Competing drugs team up
At first, the drugs abiraterone and enzalutamide were thought to be rivals, competing over how to best thwart androgen-receptor driven, castrate-resistant prostate cancer. But MD Anderson prostate cancer researchers found instead that they’re powerful allies for some patients.
Based on earlier studies that showed certain patients treated with the two drugs achieved a pathological complete response, a phase II combination clinical trial was launched under the auspices of the Prostate Cancer Moon Shot. Christopher Logothetis, M.D., calls it “the first intent-to-cure clinical trial for prostate cancer.”
The two drugs target the androgen receptor testosterone pathway in different ways to reduce levels of the male hormone, which fuels most prostate cancers. Both are approved by the FDA as single agents for prostate cancer, but cancers eventually become resistant to them.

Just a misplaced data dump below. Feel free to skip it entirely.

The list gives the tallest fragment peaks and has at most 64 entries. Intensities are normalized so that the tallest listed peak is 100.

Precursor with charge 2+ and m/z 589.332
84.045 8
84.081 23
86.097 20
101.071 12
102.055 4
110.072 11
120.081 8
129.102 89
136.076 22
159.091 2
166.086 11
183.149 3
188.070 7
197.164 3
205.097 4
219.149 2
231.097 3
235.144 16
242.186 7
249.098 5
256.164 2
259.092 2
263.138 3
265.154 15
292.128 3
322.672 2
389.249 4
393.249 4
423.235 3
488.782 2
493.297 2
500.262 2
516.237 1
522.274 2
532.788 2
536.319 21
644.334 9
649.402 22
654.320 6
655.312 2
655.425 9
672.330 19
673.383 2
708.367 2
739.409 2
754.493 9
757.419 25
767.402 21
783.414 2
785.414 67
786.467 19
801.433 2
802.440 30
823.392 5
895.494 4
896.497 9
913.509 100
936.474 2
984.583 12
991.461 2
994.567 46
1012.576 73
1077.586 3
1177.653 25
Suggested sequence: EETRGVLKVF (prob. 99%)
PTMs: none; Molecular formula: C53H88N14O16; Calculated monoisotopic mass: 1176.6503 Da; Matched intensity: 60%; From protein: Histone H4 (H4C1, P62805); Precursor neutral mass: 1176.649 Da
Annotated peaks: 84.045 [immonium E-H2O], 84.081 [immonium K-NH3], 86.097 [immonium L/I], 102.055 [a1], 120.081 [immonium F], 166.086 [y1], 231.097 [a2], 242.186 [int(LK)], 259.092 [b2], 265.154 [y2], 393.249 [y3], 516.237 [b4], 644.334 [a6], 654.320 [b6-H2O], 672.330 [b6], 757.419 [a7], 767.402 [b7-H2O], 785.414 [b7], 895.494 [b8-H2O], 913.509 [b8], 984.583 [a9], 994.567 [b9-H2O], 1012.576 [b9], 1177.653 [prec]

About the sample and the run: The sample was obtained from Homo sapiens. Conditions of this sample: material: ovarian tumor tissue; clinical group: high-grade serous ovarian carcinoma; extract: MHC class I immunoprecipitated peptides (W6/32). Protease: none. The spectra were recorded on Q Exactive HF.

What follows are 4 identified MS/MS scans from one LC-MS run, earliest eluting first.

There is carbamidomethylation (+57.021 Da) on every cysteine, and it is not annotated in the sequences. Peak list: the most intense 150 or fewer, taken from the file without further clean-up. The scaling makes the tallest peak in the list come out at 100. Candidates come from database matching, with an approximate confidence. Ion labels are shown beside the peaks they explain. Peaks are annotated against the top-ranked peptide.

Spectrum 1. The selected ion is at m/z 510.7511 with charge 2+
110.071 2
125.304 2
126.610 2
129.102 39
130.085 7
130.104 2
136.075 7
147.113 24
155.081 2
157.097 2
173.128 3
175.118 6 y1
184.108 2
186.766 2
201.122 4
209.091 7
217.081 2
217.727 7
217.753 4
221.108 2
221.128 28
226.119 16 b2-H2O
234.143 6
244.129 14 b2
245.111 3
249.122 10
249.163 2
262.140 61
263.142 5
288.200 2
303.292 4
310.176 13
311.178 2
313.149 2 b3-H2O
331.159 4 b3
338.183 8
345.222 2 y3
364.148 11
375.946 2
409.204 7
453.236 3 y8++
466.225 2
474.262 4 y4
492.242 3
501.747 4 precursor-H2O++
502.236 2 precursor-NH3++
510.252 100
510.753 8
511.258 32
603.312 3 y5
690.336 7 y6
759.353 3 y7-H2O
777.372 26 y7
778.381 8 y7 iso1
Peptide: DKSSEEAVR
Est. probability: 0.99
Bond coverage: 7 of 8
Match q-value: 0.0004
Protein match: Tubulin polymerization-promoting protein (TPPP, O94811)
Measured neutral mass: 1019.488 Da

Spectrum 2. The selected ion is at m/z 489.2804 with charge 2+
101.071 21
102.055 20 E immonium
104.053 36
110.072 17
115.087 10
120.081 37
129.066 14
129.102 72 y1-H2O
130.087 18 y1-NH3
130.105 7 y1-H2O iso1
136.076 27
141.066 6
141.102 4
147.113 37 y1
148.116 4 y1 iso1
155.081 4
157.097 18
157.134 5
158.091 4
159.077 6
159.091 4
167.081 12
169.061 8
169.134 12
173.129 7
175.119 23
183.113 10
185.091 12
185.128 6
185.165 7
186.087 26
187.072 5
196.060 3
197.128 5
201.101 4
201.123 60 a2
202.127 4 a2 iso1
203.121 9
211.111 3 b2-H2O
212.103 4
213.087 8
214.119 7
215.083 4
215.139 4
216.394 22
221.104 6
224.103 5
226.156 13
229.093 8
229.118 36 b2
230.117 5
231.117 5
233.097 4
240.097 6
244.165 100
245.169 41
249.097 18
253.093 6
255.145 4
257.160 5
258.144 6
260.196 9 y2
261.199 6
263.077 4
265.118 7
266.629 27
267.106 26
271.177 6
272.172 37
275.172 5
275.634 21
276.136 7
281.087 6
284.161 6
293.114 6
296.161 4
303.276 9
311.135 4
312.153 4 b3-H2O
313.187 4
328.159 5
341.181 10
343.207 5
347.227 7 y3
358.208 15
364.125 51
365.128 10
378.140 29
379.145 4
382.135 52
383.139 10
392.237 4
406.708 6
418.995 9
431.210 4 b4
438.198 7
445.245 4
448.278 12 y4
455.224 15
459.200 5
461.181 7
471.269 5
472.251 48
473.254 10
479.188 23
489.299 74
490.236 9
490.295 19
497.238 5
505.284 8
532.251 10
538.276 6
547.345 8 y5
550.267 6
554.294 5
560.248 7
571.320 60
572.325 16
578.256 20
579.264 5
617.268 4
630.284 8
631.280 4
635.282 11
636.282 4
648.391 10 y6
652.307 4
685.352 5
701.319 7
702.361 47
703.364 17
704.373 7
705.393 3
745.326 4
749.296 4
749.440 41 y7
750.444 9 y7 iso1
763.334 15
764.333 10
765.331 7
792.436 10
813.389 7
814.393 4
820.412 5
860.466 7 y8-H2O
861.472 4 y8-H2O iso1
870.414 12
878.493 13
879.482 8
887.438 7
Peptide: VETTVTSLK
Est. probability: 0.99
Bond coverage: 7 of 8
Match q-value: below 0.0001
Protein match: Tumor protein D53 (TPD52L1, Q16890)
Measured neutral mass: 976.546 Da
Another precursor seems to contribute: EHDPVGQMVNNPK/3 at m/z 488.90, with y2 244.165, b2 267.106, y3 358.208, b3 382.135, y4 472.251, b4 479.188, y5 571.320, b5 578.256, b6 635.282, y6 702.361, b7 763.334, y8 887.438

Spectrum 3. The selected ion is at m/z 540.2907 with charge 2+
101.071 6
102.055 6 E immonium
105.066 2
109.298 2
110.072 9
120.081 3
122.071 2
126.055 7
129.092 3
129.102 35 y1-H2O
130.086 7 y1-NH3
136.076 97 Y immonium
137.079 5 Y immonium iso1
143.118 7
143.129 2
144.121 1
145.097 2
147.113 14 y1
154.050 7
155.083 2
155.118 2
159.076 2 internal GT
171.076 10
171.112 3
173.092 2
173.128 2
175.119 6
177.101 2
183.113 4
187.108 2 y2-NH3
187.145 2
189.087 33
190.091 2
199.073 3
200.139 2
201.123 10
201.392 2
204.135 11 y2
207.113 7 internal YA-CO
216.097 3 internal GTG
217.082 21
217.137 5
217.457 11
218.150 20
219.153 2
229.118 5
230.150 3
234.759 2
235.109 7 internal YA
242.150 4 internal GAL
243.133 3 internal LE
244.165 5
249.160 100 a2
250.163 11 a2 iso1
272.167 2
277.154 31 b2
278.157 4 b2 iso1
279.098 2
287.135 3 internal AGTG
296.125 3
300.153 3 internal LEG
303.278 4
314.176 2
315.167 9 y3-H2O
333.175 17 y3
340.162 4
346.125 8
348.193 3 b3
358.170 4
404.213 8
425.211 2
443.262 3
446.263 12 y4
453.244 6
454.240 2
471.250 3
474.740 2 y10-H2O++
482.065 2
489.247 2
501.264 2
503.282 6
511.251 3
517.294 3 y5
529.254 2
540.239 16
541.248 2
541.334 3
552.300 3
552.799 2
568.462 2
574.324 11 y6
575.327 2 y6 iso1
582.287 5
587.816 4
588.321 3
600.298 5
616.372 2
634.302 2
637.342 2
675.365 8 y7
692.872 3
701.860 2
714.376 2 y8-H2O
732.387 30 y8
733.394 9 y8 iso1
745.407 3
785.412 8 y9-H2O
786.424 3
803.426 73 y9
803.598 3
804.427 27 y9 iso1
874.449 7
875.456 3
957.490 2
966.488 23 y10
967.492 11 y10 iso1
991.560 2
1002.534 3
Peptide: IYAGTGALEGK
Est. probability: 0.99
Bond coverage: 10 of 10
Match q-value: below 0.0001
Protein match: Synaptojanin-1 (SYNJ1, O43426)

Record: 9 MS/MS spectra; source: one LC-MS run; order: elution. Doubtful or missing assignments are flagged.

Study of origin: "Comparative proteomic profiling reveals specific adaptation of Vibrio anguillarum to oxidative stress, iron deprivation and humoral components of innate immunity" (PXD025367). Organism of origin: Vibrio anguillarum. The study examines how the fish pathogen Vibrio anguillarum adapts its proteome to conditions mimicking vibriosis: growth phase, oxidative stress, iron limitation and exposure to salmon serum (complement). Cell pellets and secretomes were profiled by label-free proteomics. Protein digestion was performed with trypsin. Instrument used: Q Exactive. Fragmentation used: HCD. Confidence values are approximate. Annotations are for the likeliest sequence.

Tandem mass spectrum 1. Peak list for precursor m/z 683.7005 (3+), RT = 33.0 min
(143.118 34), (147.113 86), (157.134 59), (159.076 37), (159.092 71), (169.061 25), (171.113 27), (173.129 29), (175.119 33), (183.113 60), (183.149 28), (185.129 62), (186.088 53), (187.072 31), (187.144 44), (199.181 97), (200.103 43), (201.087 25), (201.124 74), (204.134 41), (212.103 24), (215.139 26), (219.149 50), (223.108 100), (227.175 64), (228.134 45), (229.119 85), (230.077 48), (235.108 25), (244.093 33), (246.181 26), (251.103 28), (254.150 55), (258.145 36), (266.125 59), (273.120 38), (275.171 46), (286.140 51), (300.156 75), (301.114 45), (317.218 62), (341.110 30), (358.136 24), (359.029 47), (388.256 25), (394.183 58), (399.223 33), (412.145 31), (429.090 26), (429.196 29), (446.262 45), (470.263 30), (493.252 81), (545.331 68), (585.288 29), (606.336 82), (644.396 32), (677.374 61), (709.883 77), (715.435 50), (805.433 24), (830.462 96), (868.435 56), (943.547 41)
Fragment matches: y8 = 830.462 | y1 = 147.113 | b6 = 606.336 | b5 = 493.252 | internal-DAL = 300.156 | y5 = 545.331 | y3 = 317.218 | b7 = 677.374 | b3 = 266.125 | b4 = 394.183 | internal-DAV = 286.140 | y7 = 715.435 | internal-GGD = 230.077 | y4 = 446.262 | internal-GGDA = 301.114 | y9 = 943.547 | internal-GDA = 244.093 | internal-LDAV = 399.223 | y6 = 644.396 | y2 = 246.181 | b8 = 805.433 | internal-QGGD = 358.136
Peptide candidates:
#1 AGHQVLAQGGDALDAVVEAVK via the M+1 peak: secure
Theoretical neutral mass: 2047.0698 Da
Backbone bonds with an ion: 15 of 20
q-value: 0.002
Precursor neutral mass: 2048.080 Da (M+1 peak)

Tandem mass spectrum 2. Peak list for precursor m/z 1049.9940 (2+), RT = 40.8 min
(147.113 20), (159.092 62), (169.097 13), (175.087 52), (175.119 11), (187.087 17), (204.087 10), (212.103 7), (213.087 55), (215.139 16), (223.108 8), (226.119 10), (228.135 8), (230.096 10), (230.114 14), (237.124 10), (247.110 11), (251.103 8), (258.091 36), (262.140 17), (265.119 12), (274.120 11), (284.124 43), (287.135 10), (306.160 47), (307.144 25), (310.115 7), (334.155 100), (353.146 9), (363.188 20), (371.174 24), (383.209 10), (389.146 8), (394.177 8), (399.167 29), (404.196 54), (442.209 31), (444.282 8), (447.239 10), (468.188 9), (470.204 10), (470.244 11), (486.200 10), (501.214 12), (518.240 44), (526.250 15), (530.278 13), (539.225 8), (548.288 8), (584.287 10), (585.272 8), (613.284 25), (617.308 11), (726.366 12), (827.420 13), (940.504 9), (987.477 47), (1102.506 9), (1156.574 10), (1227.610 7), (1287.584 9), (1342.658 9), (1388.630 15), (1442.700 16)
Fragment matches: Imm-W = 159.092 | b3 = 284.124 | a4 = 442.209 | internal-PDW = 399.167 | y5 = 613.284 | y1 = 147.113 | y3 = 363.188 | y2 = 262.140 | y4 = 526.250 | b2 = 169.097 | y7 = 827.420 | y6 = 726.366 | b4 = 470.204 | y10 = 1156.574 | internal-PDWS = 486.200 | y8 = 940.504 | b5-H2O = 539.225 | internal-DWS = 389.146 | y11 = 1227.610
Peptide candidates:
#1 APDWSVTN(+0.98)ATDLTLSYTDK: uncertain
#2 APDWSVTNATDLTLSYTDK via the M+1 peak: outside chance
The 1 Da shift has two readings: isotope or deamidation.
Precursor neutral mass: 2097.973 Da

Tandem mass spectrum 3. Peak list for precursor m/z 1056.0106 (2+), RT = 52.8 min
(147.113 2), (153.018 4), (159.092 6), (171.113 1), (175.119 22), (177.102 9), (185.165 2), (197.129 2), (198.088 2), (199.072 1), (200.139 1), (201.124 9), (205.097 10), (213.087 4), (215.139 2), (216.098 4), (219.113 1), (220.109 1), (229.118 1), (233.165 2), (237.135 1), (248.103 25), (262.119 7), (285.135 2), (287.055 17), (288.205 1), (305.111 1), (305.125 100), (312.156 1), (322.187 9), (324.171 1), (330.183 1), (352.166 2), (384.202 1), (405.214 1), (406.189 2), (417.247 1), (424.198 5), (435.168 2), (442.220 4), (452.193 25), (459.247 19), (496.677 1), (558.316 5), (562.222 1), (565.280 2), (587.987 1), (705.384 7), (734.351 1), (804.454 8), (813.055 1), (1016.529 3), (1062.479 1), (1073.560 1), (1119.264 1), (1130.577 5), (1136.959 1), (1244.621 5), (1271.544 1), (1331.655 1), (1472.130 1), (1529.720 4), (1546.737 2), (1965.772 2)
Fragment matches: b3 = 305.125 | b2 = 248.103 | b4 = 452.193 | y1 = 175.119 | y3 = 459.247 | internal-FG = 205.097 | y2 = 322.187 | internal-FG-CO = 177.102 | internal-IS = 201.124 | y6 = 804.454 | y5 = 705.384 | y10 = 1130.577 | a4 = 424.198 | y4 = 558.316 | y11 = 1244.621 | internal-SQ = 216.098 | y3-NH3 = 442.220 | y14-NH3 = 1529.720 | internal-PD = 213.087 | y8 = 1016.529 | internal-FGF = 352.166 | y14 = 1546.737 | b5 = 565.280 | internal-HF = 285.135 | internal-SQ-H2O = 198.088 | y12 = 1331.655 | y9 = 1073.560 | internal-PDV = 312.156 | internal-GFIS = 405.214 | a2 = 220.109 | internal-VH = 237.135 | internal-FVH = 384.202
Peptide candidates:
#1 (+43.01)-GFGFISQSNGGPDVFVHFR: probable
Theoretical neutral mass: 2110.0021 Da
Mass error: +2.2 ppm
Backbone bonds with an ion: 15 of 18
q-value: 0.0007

So far, 128 eligible patients are enrolled in the 180-patient phase II study.
Logothetis, chair of Genitourinary Medical Oncology, and colleagues found that the drug combination stops the resistance that develops to either drug alone. Their findings inspired a national phase III clinical trial of the combination, even before the completion of the phase II trial.
The endpoint of the trial will be progression-free survival two years after patients’ testosterone returns to normal levels.
It fits into a larger theme of identifying biomarkers to more effectively guide treatment with available drugs. In addition to pinpointing patients who need anti-hormonal drugs, the team also found that 30% of patients were resistant to these options and, therefore, are better treated with chemo.
“We now know how to select those who need each type of therapy, have markers and models to reflect that, and have designed and gained approval of a clinical trial to integrate those concepts,” Logothetis says. “We’ve done that in a year.”